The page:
The MPIA 70cm Telescope -- IAU observatory code 024

Located in the eastern dome of the Elsässer Lab, MPIA operates a 70 cm f/8 Cassegrain telescope ready to be used by students as well as staff for practice, scientific observations, testing of new hardware, or just: fun. It's alternative name - KING - was derived from the german phrase "Königstuhl Instrument zum in den Nachthimmel Gucken" ("Königstuhl Instrument for Night-sky Gazing").

The 70 cm telescope from the air ( © Dominik Elsässer)

The 70 cm telescope from the air (© Dominik Elsässer)

It is currently equipped with a scientific grade 2kx2k back-illuminated, nitrogen-cooled SITe CCD -- identical to cameras used e.g. at Calar Alto Observatory. With a pixel size of 15umx15um it provides a field of view of 18.8x18.8 arcmin. A specially crafted manual filter slider allows unvignetted observations through a wide range of filters, including the standard series of UBVRI as well as an SDSS z' filter and a superb collection of high-performance narrow band interference filters for OII,OIII, H beta, H alpha, SII and SII-continuum (off-line passband). Unguided observations can be as long as 180s, giving you a limiting magnitude of ~19.5mag in the R-band.

M51 with the 70cm telescope ( © Victor Marian)

Typical seeing conditions are around 2 arcsec in the visible, but can be as good as 1arcsec. Being located quite outside the city the brightening of the sky due to street illumination is acceptable, and using one of the interference filters gives a pitch-black sky indeed, allowing the acquisition of stunning images of emission nebulae like e.g. the Crab Nebula M1 shown on this page.

While most observations performed with this telescope have no immediate scientific purpose, the telescope still plays a role in teaching future astronomers the basics of observing with a large telescope and professional camera. Apart from pure fun observations it has been used for a range of projects that place it in the same league as comparable telescopes at "real" observatories:

  • Photometric data has been used in refereed publications, either to complement data taken with other instruments or to fill in gaps in long-term monitoring projects.

Asteroid MPIA citation

  • Numerous astrometric observations of main belt asteroids and near earth objects have been obtained and submitted to the IAU's Minor Planet Center in order to either improve orbital elements of known asteroids or to confirm newly discovered potentially hazardous asteroids. For these observations the 70 cm telescope operates under the official IAU observatory code 024.

During these observations it has been unavoidable to discover a total of three asteroids, two of which have received a final number and become eligible for a real name. These are the main belt objects (202736) Julietclare and finally: (293934) MPIA. It is sincerely hoped that the latter asteroid will provide enough room to ease the institute's chronic deficit of office space once and for all as soon as interplanetary commuting can be handled correctly by the travel department.

The telescope is an ideal playground also for persons interested in the engineering part. There are quite a few projects that could be performed by anyone feeling skilled enough and willing to invest some time:

  • Design of a computer-interfaced remote control for the dome rotation, including encoders to read the current position
  • Adding the ability to open & close the dome remotely via computer
  • Building of a computer-interface to read and control values like the telescope's position, focus, and general status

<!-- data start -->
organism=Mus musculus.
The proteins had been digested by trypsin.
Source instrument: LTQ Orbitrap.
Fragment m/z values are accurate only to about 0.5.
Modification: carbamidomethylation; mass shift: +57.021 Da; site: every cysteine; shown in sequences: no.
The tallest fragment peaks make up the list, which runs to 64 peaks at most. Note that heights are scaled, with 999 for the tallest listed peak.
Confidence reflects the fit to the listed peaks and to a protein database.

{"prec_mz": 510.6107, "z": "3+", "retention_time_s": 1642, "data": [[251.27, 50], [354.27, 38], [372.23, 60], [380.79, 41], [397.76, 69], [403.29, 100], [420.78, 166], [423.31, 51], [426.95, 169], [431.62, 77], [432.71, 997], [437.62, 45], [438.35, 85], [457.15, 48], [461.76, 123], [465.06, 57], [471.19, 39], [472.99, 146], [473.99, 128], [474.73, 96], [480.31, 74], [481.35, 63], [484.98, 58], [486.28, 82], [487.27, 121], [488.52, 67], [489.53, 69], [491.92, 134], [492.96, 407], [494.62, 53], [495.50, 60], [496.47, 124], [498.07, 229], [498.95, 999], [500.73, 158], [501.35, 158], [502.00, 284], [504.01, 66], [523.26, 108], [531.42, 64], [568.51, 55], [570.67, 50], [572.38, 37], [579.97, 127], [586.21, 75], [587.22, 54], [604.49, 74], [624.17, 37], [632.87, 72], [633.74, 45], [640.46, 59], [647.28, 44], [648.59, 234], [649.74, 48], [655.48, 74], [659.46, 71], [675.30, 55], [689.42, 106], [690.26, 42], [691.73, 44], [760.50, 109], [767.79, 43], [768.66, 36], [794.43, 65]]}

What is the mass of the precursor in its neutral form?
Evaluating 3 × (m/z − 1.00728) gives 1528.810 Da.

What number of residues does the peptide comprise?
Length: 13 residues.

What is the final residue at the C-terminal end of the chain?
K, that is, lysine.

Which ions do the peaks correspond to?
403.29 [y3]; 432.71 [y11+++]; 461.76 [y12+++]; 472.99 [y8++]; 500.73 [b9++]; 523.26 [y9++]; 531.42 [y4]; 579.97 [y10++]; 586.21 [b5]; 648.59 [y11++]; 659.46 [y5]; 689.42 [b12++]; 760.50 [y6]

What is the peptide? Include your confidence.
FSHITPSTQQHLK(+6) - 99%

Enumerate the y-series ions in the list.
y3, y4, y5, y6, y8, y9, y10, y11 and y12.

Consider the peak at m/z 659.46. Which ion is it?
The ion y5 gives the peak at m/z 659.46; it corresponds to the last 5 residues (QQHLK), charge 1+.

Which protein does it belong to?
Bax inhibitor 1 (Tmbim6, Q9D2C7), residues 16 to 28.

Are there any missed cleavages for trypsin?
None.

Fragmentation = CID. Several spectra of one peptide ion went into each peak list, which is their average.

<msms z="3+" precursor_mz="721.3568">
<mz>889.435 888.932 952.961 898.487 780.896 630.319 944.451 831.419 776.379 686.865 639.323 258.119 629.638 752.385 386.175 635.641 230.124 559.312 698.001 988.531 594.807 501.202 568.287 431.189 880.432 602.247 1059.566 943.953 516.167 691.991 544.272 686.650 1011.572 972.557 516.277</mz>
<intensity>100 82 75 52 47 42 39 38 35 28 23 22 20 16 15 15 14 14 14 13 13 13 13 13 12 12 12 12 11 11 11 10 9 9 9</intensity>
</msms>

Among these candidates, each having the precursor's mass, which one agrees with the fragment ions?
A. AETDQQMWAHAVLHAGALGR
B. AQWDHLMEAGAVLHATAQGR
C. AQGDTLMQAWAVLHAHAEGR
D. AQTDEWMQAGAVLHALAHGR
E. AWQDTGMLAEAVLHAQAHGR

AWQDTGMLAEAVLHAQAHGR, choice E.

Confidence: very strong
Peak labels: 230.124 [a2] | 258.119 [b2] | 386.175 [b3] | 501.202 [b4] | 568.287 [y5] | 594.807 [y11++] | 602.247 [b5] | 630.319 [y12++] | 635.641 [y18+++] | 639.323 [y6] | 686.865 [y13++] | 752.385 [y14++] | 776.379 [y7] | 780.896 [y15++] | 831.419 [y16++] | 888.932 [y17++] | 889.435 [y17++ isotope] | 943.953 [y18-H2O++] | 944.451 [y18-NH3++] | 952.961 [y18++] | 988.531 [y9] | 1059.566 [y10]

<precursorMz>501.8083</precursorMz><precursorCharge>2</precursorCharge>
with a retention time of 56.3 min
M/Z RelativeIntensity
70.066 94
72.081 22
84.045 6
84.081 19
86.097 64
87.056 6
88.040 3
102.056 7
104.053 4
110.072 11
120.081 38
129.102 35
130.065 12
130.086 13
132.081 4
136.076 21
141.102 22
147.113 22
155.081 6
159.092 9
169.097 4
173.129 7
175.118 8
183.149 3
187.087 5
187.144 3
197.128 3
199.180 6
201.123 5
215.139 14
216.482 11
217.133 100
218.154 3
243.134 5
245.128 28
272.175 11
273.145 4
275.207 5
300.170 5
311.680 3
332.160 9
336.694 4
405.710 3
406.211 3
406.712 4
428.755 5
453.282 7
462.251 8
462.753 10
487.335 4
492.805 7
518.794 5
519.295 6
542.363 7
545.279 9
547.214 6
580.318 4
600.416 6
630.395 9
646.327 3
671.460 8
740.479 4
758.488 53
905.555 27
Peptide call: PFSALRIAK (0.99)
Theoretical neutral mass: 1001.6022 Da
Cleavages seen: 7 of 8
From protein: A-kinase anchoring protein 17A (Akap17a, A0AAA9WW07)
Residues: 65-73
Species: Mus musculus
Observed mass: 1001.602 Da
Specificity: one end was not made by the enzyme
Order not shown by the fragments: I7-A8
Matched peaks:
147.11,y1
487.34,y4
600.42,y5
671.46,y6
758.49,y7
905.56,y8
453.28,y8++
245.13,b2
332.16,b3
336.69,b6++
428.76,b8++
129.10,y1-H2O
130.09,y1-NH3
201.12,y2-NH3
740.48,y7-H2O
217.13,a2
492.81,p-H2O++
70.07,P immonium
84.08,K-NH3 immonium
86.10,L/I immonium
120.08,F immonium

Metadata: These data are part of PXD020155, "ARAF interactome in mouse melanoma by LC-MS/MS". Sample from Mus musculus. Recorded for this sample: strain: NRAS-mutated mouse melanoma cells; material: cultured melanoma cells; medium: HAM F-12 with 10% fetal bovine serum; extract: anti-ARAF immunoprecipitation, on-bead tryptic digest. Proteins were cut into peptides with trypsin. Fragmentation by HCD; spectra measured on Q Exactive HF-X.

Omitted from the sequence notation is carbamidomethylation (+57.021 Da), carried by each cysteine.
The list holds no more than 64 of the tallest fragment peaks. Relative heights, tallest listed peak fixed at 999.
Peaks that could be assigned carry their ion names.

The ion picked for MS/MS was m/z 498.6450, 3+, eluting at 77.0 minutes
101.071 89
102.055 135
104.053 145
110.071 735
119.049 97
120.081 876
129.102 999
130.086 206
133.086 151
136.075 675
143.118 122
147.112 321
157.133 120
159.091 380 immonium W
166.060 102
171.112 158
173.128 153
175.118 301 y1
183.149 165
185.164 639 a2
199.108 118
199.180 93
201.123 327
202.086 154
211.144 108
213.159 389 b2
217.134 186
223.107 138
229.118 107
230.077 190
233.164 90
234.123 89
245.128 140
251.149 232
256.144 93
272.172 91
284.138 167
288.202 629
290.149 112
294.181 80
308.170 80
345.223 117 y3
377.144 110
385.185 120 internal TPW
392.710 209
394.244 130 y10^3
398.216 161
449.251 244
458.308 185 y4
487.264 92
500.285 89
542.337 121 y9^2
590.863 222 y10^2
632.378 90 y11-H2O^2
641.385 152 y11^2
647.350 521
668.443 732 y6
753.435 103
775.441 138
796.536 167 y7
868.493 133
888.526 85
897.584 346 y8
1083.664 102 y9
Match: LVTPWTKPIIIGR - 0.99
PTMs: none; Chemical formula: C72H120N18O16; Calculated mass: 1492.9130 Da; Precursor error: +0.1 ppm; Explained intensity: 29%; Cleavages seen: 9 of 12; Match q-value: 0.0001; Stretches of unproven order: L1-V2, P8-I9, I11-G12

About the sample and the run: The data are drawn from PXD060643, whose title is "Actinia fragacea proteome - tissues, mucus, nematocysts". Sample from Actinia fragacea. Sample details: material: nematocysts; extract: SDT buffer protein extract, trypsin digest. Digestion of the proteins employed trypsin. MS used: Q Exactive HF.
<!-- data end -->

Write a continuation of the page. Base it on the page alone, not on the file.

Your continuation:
• Equipping the telescope with temperature and humidity sensors

It is also possible to contribute to some planned upgrades of the telescope, such as:

  • Pointing model of the telescope shall be recalibrated with images with uniform distribution on the sky. A minimum of ~ 40-65 images are needed.
  • Automatic defocus (change for each filter. Some runs shall be perform for each filter and epoch.
  • Tracking issue (gets stuck, or jumps once in a while). Investigate this issue is needed too.

Apart from these "big" projects regular maintenance tasks are unavoidable to keep it operating.

Access to the telescope is currently granted only to those who are acquainted with the odds and ends of correct handling of liquid nitrogen. The necessary training is given by Werner Laun, preferably not for single persons but groups to keep the time effort small. These trainings will be organized as needed.

Dr. Jörg-Uwe Pott is the project leader of the KING telescope and lead responsible of the FP30 experiment.

Dr. André Boné is the current system engineer and manager of the KING telescope.

Anyone who wants to learn more about the telescope and possible observational and hardware projects or simply wants to use it and help with the regular maintenance is strongly encouraged to contact Jörg-Uwe Pott (jpott@…) or André Boné (bone@…).

Anyone willing to help with these duties is welcome. If you want to volunteer for any of those tasks, please don´t hesitate to contact André Boné.

KING mailing list

All interested users, and FP30 supervisor, please also subscribe to our mailing list king@… (, which will facilitate the telescope use, and respective communication.

Clear skies!

Pictures with KING

The 70 cm telescope from the air ( © Dominik Elsässer)

The 70 cm telescope from the air (© Dominik Elsässer)

The Crab Nebulae M1 imaged with the 70cm telescope

Some pictures from 2004/5 here!

More information, checklists, manuals & documentation (continuously improved):

  • Observing with KING: KING upcoming events, CCD temperature, Emergency numbers, Observations manual, FAQs, Science cases ...
  • Telescope: Telescope information, Background information, Issue list...


Teaching with KING: materials for the FP30 experiment

Last modified 15 months ago Last modified on Feb 9, 2023, 2:15:52 PM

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